Sustainability Q&A with the world’s first net-carbon impartial merchandiser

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Sustainability Q&A with the world's first net-carbon neutral merchandiser

Lou Cysewski is a Seattle EO member and co-founder and CEO of Coolperx, the world’s first carbon neutral merchandising company. She is committed to transforming the SWAG industry from a toxic polluter into a conscientious association of people and values ​​with a strong focus on sustainability. We asked Lou about her experience. She shared the following:

What does it mean to be the world’s first carbon neutral merchandising company?

Promotional products represent a nearly $ 30 billion industry that produces approximately $ 24 billion in landfill waste each year. On average, a typical SWAG is kept by its recipients for only eight months. With Coolperx, I wanted to help businesses and consumers alike break away from the cheap, useless gifts industry and opt for high quality, usable, sustainably made gifts that actually build meaningful relationships and a sense of appreciation.

We developed our proprietary and accredited “Climate Cost Index” to assess the environmental impact of all of our products – from concept to end of life – which helped us meet our environmental sustainability goals. We then made and continue to make decisions regarding our choices of product materials, packaging, shipping practices, etc. We also get back 100% of our business and sales emissions by building clean solar energy in the dirtiest parts of the US -Energy network.

Is it worth it to be sustainable?

The biggest and most consistent reason companies continue to make decisions that are harmful to the environment is their short-term profit orientation. The bottom line is that sustainability is more expensive up front.

However, people today demand sustainably manufactured products. According to recent studies, almost six in ten consumers are willing to change their shopping habits in order to reduce their ecological footprint.

Regarding corporate gifts, employees and customers want to feel comfortable with the items they receive, knowing that they are both conscious and good for the environment. Mutual value is imparted when companies give conscientiously. This in turn has an impact on employee engagement – and thus on performance – as well as customer acquisition and retention. All of this has a positive effect on the company’s bottom line.

So yes, sustainability is both the right thing and the smart thing in today’s society.

What can entrepreneurs do to make their business more sustainable?

Businesses need to create an ecosystem where sustainable practices flow through their entire supply network and don’t stop there. It’s one thing to say no to environmentally harmful practices and another to ask business partners, vendors and suppliers at all levels of the supply chain to do the same.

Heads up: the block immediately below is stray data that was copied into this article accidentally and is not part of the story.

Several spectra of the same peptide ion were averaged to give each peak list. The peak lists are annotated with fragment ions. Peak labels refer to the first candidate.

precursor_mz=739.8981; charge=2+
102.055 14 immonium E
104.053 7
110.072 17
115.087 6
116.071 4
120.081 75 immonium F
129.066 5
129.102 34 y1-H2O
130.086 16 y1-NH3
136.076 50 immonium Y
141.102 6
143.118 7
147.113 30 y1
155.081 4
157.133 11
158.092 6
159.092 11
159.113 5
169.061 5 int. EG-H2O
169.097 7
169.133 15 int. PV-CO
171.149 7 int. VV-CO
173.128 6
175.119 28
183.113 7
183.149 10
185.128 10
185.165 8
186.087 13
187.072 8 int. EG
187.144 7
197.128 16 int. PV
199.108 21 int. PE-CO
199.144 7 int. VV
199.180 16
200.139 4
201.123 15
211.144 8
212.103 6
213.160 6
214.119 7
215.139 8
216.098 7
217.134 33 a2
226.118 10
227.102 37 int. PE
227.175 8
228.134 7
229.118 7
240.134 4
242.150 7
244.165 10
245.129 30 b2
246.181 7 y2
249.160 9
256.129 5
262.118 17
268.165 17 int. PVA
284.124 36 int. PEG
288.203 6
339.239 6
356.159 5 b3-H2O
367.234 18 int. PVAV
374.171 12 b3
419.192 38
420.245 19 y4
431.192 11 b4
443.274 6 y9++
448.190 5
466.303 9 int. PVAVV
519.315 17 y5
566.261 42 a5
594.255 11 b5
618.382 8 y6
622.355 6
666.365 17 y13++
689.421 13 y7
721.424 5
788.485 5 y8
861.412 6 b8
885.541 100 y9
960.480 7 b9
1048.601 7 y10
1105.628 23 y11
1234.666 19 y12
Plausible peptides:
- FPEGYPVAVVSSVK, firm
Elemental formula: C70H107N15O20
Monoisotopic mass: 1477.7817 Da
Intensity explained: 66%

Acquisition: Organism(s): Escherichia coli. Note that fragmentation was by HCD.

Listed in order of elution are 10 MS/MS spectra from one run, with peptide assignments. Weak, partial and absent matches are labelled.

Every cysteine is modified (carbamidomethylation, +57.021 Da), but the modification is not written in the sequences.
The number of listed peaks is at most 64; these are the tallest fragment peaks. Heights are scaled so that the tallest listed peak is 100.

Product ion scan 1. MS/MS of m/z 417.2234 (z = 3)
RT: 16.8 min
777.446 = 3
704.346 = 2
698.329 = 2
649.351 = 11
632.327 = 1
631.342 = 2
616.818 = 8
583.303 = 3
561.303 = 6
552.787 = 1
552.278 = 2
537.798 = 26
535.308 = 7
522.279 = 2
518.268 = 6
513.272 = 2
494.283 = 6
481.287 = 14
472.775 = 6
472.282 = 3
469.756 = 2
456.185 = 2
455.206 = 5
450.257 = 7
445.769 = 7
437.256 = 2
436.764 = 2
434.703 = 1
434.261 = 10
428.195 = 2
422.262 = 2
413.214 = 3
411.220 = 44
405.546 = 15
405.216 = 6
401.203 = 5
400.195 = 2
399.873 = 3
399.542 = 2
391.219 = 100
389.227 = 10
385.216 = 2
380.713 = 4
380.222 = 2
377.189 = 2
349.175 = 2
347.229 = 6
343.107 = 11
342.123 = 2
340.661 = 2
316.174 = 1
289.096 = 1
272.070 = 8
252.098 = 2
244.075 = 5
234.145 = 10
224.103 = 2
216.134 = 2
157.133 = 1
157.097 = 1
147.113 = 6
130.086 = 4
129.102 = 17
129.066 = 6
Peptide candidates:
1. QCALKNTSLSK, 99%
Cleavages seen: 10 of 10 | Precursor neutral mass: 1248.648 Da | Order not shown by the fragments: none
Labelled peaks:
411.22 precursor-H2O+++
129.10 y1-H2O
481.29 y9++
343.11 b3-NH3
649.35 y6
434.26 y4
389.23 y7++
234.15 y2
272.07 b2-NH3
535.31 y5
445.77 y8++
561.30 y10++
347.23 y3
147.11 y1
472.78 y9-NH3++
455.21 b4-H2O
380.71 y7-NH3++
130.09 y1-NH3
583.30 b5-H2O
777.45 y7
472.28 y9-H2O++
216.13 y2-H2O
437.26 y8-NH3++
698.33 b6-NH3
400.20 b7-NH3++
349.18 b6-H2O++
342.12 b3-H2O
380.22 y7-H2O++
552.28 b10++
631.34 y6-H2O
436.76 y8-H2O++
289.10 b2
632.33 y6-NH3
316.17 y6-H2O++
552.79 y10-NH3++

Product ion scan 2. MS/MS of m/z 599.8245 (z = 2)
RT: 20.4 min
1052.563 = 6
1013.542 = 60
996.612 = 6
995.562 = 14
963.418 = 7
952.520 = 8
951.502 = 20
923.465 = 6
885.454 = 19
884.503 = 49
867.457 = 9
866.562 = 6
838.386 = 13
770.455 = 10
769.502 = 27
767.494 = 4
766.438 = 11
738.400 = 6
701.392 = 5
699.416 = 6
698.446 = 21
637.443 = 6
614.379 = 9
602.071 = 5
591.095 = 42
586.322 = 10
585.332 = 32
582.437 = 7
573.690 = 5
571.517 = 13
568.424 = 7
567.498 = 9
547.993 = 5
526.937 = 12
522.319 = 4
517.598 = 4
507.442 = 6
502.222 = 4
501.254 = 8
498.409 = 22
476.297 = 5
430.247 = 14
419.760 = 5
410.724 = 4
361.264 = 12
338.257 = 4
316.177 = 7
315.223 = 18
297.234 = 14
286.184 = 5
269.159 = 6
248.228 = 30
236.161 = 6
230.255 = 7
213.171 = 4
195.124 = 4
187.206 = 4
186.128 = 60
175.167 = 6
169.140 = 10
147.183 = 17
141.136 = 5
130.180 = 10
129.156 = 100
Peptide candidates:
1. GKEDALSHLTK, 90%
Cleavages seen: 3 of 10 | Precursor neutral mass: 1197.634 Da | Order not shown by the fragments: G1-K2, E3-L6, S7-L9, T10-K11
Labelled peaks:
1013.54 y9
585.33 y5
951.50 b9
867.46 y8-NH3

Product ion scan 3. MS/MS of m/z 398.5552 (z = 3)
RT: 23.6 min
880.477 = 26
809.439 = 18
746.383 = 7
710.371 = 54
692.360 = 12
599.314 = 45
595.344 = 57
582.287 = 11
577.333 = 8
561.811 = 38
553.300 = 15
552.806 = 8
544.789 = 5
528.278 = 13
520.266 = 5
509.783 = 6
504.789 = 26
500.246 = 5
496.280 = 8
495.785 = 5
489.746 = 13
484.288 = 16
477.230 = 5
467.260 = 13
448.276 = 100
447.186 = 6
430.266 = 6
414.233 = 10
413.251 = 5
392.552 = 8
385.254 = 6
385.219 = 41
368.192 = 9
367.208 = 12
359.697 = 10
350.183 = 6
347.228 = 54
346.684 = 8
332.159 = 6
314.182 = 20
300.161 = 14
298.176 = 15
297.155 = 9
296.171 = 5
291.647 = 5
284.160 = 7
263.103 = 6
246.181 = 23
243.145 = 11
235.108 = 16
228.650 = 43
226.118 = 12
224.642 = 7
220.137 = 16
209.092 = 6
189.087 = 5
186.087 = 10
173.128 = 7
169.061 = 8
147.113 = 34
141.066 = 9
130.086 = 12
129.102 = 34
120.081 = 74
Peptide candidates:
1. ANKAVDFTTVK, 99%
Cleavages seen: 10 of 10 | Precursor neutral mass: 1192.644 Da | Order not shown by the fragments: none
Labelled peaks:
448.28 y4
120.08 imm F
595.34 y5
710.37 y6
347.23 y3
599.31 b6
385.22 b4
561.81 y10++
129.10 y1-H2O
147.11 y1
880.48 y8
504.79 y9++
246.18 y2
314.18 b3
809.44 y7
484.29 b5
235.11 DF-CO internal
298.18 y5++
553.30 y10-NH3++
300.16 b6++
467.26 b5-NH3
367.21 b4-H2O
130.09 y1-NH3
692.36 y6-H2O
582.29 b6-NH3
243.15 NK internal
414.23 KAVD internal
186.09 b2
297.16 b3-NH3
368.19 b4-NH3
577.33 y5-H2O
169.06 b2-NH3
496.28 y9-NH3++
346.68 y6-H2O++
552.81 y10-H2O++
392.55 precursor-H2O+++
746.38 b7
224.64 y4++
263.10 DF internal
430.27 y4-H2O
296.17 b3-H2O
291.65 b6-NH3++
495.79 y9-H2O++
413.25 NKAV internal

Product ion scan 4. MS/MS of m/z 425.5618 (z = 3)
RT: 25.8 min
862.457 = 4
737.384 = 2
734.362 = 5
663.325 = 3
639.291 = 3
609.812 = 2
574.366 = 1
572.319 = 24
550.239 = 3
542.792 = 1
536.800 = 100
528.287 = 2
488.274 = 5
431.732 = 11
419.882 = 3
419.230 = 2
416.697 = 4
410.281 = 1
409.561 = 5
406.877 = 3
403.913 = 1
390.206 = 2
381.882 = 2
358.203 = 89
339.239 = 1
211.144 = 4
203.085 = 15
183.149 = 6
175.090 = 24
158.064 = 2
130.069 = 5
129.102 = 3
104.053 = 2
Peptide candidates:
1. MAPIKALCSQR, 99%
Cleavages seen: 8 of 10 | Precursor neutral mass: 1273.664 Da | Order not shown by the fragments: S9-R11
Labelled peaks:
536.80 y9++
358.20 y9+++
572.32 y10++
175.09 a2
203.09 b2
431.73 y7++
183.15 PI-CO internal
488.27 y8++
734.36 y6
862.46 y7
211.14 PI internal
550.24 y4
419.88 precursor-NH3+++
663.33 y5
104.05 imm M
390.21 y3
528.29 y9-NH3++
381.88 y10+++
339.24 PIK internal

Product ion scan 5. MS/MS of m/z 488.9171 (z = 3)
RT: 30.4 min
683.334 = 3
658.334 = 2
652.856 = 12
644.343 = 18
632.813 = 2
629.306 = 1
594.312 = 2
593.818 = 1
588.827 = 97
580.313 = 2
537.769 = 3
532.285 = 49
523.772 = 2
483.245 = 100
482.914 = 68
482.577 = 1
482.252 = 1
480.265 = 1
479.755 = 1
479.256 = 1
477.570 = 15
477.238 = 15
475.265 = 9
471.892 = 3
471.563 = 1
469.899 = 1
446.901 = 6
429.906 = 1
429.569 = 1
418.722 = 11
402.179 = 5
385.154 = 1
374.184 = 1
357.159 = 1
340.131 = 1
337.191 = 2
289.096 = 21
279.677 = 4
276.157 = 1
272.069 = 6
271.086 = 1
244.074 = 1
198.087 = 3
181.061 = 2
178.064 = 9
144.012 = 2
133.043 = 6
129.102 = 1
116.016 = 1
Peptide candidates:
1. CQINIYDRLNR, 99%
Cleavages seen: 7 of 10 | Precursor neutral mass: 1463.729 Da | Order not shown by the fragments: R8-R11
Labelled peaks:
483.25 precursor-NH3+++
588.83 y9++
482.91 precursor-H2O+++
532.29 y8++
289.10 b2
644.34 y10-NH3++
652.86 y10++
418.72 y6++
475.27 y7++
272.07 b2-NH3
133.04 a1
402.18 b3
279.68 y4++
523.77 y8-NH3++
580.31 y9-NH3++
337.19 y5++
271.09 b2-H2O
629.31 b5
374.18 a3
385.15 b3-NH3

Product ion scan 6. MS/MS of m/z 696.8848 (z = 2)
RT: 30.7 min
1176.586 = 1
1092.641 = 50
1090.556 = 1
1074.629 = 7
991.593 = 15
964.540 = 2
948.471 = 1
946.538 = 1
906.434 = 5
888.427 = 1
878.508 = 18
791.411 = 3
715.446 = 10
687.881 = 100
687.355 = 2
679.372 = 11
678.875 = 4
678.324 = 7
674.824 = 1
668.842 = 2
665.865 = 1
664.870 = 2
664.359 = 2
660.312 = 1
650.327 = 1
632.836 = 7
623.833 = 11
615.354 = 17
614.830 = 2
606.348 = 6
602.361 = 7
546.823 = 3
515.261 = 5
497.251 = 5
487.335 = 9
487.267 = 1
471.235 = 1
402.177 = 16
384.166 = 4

Here are four key takeaways to help you achieve this goal:

  1. Perform supplier risk assessments before making agreements to ensure they share the same environmental values.
  2. Incorporate accredited cradle-to-grave carbon lifecycle analysis into all of the products you buy.
  3. Ask suppliers to report on actionable sustainability metrics.
  4. Identify and prioritize suppliers who achieve sustainability benchmarks.

What is your personal connection to the merchandising industry and to giving?

Like it or not, we see gifts we receive as a reflection of how someone feels about us. They have the power to make us feel valued, recognized and valued or disregarded, snubbed and taken for granted.

As a child I began to connect the dots between the intention of the giver and the effect of the gift. My mother – a first generation Japanese American – was 19 and single when she became pregnant with me and raised me and my four siblings by very modest means. At Christmas time, my father – who grew up in and out of our lives – filled our stockings to the brim. At first it was exciting! Until I found candy I would never eat and toys I would never play with. At the time I had the feeling that my father didn’t know me and didn’t want to know me. Instead of creating a connection, these mandatory gifts damaged an already fragile relationship.

This experience left a lasting mark on me and today I teach companies to convey appreciation in a meaningful way and to integrate values ​​through gifts and experiences.

What kind of leader are you?

I’ve always been drawn to calm and steady leaders who are primarily driven by services and goals, not power or money. They inspire and get the best out of those around them. That’s the kind of leader I’ve always wanted to be. The service component of leadership is also deeply personal for me.

After 9/11, I joined the army as the fourth generation to serve in the military in my family to become a medic and a nurse. Being an Army Nurse has been a small part of my story, but it has ingrained my values ​​of serving and protecting. My goal as a manager is to build a culture of care and intentionality that is anchored around service.

As a freshly baked civilian, I focused my work on community health. I wanted to make the world better and fairer and to provide education to underserved populations. This was the beginning of my activism.

Both my time in the military and as a community worker have had a lasting impact on my life and leadership style.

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